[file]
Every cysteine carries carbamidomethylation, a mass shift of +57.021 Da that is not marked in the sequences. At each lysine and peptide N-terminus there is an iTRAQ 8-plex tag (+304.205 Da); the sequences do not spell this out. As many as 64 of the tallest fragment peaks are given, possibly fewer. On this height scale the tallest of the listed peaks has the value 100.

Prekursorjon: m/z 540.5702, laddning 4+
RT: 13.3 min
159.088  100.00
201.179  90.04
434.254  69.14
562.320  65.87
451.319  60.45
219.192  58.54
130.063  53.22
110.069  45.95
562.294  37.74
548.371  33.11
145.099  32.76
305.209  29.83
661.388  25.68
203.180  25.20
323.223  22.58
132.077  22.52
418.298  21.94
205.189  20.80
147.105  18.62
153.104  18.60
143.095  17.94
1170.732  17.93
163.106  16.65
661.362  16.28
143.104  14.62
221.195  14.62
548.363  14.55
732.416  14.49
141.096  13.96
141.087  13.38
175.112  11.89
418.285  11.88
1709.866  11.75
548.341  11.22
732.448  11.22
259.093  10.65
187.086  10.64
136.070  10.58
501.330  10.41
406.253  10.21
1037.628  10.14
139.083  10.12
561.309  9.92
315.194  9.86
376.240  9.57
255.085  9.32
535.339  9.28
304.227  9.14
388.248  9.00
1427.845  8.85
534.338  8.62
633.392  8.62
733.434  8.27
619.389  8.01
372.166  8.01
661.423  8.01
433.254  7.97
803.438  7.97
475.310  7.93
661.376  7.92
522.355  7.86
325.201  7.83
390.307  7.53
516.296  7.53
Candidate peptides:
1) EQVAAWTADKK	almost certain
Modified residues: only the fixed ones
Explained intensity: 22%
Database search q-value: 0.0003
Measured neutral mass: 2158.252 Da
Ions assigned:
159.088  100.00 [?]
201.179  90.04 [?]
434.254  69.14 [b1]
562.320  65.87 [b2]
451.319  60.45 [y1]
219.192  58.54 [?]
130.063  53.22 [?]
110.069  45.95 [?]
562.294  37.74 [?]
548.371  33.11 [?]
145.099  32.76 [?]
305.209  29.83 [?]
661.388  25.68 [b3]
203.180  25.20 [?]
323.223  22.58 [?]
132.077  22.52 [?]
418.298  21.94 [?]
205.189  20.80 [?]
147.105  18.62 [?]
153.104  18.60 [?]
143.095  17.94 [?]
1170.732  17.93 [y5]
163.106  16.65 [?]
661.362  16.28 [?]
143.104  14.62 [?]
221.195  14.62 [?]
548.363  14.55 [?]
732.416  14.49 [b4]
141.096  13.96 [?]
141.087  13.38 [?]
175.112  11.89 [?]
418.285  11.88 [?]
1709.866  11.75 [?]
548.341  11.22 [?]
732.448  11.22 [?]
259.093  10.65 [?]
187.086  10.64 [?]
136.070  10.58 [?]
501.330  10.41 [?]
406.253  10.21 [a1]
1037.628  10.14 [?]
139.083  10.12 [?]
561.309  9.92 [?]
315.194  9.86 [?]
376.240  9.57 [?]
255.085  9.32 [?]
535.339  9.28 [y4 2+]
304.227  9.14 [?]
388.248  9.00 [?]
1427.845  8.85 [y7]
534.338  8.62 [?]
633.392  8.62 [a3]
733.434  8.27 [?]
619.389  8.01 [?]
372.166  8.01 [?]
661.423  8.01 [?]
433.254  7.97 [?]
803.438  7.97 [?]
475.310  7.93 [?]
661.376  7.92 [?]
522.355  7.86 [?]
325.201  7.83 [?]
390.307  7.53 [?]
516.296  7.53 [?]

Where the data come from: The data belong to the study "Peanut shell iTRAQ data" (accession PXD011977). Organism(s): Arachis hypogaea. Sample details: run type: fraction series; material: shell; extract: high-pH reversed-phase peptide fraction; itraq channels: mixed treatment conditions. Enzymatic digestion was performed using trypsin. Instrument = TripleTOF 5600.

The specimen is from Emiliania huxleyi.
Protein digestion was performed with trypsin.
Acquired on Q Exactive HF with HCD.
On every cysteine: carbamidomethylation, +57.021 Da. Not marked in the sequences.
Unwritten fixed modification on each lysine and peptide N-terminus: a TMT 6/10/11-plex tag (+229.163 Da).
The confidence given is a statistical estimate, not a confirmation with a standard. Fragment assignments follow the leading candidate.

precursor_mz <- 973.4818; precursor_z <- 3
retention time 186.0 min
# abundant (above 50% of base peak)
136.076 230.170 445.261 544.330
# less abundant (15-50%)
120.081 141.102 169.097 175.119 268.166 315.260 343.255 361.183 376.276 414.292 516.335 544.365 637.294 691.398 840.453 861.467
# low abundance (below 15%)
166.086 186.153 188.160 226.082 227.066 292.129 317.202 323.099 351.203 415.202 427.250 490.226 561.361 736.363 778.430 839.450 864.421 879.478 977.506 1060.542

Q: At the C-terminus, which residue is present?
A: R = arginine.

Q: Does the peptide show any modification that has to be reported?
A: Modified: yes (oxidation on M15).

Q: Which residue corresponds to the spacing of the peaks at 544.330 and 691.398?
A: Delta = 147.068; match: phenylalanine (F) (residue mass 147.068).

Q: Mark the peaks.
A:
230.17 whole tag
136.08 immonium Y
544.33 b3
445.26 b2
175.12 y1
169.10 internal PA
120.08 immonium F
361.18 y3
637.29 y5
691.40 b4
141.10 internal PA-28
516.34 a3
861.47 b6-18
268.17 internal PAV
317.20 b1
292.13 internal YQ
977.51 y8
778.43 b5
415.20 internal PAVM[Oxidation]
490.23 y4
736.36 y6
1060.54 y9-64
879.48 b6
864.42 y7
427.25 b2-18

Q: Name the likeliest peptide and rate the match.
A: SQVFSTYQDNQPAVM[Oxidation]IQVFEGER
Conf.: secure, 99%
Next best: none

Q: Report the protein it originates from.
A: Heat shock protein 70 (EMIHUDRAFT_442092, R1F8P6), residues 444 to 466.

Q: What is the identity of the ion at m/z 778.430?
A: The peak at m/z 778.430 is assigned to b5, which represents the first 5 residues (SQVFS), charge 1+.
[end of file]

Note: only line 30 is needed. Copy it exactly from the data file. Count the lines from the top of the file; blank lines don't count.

548.363  14.55